You’ll notice that the LEAs, the ‘nodes’, are grouped by colour. This relates to a modularity analysis which examines community structure of the network. In this case the concentration of edges reflects those LEAs which have more links (i.e. movements of students) between each other. The analysis seems to suggest the existence of ‘sub-regional circuits of schooling’, as the educational market of school choice in London crosses borough boundaries but remains partially constrained by geographical regions and transport links (Butler and Hamnett, 2011: 40, 179). These modularity groups change slightly if the smaller flows of 50 students or less are filtered out (see Figure 3) . However, I would argue that the North-West boroughs of Harrow, Barnet, Brent and Herts are more closely linked to themselves and other central Northern boroughs than to the Western sub-regional circuit. Moreover, showing the small flows is important, given that these are likely to be students who are opting out of local provision for distinctive reasons, such as attending a grammar school instead of their local inner-city school.

On the basis of local knowledge and previous research we can suggest some potential reasons behind these movements. For example, whilst attainment at GCSE in boroughs like Hackney is now improving, at the time (early to mid-2000s) of secondary school choice for many of the students in the visualization above, attainment was only just beginning to improve and remained amongst the lowest in London (http://bbc.in/1otSmIg, see also Butler and Hamnett 2010: 2437) . This probably contributed to the considerable movement of students from Hackney into Islington and in turn from Islington into Camden. In the case of Haringey, faith schools in Enfield are, or at least were, an attractive prospect to parents from Tottenham (catchment areas using 2008/09 data for these schools are visible on educationprofiler.org/?catchment).  The existence of selective schools in Outer London and the Home Counties with very large or historical catchment areas also explains some of the stranger and smaller movements of students. Dame Alice Owen in Potters Bar has its historical roots in Angel, explaining the outward movement of a small number of students from Islington to Hertfordshire each year.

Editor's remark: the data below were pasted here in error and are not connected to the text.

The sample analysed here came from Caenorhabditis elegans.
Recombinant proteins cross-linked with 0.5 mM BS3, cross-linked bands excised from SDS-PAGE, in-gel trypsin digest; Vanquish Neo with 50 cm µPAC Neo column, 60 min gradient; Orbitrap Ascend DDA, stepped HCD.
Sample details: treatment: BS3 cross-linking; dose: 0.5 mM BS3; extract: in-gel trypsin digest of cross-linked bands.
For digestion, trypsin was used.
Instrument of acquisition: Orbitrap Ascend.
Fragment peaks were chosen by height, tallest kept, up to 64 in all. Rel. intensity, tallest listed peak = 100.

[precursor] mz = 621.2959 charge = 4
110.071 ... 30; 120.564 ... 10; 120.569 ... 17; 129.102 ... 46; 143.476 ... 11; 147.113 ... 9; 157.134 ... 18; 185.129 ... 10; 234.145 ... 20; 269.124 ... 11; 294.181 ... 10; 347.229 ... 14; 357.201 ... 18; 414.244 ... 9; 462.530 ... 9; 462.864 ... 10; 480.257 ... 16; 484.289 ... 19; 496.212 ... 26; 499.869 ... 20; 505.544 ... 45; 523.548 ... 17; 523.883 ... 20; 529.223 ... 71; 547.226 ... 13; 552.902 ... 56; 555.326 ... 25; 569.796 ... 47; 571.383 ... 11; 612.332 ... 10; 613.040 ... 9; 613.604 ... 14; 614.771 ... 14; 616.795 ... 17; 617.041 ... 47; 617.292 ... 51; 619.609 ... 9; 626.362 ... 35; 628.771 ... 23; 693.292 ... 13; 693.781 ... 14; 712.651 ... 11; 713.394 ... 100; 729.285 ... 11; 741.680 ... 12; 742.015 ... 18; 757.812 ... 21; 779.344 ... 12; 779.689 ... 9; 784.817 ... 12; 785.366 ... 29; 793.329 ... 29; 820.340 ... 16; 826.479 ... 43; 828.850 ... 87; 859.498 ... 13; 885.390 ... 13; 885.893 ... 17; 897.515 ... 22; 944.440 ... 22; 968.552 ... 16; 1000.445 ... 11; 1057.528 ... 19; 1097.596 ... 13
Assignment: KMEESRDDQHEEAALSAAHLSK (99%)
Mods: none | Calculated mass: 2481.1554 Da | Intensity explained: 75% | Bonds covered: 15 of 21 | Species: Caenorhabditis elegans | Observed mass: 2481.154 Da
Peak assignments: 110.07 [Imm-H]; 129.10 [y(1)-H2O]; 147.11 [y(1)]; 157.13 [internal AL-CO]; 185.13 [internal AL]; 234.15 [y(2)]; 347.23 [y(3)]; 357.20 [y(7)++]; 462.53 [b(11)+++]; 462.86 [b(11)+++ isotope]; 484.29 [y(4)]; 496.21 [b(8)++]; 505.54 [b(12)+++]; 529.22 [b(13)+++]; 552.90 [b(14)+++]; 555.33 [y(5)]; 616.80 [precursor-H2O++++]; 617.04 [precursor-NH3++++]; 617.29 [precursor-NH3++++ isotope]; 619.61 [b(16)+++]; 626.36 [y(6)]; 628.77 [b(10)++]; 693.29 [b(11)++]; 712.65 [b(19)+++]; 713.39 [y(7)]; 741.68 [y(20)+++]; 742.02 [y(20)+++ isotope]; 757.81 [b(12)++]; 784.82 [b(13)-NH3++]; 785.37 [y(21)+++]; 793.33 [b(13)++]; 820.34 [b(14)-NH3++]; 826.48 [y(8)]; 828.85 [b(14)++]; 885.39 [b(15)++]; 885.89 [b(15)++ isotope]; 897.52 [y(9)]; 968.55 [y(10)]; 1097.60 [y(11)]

There is much scope for further examination of this data and also the use of Social Network Analysis programmes like gephi for examining educational patterns (For one example in Chile, see: Donoso Diaz and Arias Rojas, 2012). To end on a political note however, the data which these analyses has used is no longer being produced. The DfE scrapped the production of cross-border flows after the data for the 2011-12 academic year. Presumably this was a Govian cull of data production reflecting cuts in departmental budgets, but I am guessing here (there was a consultation and a small number of LEAs responded wanting to keep the data). Moreover, with London’s secondary school system managed less and less at LEA-level as academization proceeds, it will be interesting to see how issues like cross-border flows are resolved (if at all).


Butler, T. and C. Hamnett (2010). “‘You take what you are given’: the limits to parental choice in education in east London.” Environment and planning. A 42(10): 2431.

Butler, T., et al. (2011). Ethnicity, class and aspiration: understanding London’s New East End, The Policy Press.

Donoso Díaz, S. and Ó. Arias Rojas (2012). “Distribución desigual de las oportunidades educativas en el territorio y migración de la matrícula escolar: el caso de la región de Los Lagos (Chile).” Estudios pedagógicos (Valdivia) 38(2): 35-54.